the listp function doesn't apply the full "list" rules.


(cons 1 ( cons 2 3 ))

Isn't a list as the definition goes:

* either an empty list (nil)
* or a cons cell that has a list for a cdr

altough listp yelds true to that "list"

So I'm writing a function that will do the full thing

(defun isList (list)
   (if (null list)
        (if (not (consp list ))
             (and t (isList (cdr list))))))

This is correct for the following examples

(cons 1 ( cons 2 ( cons 3 ( cons 4 5 ))))
returns nil
(cons 1 (cons 2 3))
returns nul
(cons 1 ( cons 2 ( cons 3 ( cons 4 nil ))))
returns t
(1 2)
returns t

It seams ok. Is it?


It looks like a fine implementation of the behavior of the Scheme function, LIST?. I don't know why you'd use (and t (isList (cdr list))) when that means the same thing as (isList (cdr list)) .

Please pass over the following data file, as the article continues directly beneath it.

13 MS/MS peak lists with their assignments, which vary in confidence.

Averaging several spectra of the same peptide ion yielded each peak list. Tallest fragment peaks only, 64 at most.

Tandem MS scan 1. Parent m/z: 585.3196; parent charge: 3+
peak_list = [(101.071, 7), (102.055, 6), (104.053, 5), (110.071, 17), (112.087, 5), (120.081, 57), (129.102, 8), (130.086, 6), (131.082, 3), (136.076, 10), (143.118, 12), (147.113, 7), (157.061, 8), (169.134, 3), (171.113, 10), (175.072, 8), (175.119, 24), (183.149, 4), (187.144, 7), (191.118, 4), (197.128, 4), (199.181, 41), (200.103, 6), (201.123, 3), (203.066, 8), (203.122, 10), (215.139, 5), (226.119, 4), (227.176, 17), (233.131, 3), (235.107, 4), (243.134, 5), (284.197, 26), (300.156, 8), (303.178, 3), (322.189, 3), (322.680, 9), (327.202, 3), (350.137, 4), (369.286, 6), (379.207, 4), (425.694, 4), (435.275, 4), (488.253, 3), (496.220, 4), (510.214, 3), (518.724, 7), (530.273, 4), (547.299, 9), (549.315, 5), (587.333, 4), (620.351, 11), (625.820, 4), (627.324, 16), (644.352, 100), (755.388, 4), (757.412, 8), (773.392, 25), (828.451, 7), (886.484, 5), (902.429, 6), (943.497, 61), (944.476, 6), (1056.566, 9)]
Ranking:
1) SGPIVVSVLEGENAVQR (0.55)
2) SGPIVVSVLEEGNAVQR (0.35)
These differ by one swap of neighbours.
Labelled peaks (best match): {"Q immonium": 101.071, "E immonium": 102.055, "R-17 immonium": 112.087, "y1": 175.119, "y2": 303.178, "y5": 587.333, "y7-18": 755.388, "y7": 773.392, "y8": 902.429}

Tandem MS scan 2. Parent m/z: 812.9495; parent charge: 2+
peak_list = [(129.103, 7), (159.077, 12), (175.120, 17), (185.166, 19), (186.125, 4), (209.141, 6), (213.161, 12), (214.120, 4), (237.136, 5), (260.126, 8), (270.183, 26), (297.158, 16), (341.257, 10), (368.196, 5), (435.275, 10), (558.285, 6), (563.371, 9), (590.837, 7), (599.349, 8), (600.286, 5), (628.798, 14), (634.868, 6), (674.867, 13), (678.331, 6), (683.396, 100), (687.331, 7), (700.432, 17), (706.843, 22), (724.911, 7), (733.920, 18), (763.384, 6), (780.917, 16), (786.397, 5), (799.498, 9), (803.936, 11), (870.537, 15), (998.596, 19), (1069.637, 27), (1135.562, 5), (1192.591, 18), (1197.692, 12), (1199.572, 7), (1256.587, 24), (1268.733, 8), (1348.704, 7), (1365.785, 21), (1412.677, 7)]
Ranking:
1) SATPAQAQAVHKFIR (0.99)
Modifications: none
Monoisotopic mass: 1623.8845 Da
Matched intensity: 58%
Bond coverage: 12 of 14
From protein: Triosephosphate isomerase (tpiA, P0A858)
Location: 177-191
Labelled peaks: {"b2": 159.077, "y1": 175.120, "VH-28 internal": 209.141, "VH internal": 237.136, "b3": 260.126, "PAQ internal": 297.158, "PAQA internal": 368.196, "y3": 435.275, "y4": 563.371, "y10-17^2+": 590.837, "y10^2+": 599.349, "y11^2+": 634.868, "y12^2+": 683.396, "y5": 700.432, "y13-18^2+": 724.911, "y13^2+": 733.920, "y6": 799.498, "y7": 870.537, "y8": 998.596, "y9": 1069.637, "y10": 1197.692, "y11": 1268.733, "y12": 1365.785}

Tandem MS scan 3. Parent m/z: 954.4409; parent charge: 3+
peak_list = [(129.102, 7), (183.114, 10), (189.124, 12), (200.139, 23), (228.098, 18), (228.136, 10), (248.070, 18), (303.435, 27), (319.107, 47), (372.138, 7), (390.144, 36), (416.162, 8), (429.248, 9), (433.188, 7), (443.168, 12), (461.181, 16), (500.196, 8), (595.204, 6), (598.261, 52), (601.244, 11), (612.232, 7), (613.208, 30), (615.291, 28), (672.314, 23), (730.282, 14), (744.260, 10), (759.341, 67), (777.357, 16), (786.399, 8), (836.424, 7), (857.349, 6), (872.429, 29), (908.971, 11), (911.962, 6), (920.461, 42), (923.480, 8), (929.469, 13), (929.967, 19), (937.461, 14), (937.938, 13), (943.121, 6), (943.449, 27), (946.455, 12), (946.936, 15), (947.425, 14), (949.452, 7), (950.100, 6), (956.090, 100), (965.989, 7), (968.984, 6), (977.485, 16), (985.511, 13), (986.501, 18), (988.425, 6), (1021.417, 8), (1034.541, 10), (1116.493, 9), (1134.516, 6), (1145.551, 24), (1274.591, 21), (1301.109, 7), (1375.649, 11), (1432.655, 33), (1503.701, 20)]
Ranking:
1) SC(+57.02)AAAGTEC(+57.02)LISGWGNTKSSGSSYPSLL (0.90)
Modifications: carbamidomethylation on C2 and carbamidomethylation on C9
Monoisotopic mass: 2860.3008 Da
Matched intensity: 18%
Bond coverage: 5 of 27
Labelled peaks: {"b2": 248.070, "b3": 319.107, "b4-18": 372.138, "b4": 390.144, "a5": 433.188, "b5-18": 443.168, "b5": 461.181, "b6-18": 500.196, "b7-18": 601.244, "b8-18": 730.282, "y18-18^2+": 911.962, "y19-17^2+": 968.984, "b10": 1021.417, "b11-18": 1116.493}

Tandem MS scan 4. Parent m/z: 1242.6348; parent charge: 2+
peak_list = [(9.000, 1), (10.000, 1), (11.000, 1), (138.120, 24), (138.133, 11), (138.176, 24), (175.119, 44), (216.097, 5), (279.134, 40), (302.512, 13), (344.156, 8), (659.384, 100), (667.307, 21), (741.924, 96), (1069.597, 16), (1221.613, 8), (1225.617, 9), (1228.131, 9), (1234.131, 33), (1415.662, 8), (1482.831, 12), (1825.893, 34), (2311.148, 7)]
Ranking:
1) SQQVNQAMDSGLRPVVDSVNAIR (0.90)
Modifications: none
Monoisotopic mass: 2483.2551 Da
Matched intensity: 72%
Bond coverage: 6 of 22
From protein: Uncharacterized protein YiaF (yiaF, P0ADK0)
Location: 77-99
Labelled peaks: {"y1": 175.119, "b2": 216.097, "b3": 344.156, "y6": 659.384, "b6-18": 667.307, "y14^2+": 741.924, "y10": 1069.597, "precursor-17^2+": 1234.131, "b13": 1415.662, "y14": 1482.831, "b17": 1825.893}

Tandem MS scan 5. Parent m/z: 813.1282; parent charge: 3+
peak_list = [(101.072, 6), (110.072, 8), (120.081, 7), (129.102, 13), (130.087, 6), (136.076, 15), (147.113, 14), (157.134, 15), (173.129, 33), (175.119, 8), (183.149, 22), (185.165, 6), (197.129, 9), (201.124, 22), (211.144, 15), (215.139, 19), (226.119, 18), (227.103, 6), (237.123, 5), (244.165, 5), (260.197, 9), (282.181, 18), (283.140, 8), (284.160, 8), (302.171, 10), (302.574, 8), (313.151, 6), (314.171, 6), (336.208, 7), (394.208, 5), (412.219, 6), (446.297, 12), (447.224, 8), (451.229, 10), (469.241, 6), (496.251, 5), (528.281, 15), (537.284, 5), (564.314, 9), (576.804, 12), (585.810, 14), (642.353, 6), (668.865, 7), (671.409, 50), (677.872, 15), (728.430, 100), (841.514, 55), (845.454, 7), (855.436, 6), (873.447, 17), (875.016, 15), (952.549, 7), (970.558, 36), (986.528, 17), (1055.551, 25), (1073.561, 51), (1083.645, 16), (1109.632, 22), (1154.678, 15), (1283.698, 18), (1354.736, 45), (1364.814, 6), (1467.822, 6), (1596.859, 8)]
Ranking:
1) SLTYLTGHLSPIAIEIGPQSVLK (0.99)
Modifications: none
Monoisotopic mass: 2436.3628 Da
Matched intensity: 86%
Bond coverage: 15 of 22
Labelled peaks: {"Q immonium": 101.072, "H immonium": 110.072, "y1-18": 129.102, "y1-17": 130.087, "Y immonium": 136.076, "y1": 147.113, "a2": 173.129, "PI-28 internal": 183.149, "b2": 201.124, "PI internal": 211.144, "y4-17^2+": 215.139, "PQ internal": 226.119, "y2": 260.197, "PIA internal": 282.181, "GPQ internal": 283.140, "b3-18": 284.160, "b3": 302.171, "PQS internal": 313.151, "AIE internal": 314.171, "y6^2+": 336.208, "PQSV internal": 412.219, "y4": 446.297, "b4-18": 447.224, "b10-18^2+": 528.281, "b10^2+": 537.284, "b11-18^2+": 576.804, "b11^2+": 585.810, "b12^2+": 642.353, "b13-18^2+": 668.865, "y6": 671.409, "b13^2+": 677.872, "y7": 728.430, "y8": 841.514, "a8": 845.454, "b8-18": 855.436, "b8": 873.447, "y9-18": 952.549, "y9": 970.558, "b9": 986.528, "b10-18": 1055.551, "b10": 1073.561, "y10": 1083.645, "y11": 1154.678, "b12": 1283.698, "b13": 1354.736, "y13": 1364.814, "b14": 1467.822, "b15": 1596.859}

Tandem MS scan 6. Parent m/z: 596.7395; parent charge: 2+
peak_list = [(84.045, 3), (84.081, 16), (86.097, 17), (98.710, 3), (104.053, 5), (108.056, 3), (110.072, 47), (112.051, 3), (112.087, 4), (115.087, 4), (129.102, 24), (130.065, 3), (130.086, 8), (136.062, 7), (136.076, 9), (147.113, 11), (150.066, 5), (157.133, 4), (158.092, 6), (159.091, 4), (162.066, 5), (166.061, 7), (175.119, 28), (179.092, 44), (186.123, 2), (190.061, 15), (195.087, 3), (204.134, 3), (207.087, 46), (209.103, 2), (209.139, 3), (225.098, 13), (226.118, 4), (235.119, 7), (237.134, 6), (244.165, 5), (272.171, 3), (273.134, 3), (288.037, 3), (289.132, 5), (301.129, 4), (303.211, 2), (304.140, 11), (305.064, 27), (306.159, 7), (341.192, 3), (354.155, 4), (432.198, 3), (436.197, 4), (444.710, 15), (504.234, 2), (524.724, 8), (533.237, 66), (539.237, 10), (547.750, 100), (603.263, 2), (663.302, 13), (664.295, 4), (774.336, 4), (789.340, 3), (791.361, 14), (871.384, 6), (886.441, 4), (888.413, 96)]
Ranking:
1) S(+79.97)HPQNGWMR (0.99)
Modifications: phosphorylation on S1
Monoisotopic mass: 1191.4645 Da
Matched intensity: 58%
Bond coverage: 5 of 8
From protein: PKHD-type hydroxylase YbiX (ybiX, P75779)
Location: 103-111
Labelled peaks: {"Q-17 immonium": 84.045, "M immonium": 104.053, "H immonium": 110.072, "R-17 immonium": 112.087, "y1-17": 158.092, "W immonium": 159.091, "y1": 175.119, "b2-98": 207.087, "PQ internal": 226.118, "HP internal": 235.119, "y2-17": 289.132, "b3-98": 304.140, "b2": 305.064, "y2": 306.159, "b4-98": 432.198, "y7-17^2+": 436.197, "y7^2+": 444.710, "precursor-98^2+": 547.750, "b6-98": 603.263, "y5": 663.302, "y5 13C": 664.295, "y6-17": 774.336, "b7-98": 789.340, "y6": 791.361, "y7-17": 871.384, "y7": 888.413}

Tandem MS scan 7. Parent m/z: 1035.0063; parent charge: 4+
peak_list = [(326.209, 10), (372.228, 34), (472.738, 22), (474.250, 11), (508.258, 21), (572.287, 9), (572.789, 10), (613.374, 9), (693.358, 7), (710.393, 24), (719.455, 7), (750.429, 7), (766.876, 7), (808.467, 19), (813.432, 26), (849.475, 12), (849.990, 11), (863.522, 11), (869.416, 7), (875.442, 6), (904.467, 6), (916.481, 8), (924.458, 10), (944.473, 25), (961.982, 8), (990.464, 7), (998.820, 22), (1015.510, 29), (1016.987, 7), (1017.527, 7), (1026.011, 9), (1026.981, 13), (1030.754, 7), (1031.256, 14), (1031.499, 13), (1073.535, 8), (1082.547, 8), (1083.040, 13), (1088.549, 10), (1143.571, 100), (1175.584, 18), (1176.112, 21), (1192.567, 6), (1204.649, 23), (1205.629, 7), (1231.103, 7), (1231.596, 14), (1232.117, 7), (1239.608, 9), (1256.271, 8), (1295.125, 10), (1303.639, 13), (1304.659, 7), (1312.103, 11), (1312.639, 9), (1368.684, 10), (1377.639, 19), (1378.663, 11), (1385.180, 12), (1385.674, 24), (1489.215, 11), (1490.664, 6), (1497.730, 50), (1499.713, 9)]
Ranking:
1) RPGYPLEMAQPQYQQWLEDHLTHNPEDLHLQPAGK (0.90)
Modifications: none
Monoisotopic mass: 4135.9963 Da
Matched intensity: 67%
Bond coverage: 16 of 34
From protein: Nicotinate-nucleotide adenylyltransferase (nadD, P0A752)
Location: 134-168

However, Common Lisp (I'll assume that's the variant you're using, since you didn't specify) has a different meaning for listp.

listp object

listp is true if its argument is a cons or the empty list (), and otherwise is false. It does not check for whether the list is a ``true list'' (one terminated by nil) or a ``dotted list'' (one terminated by a non-null atom).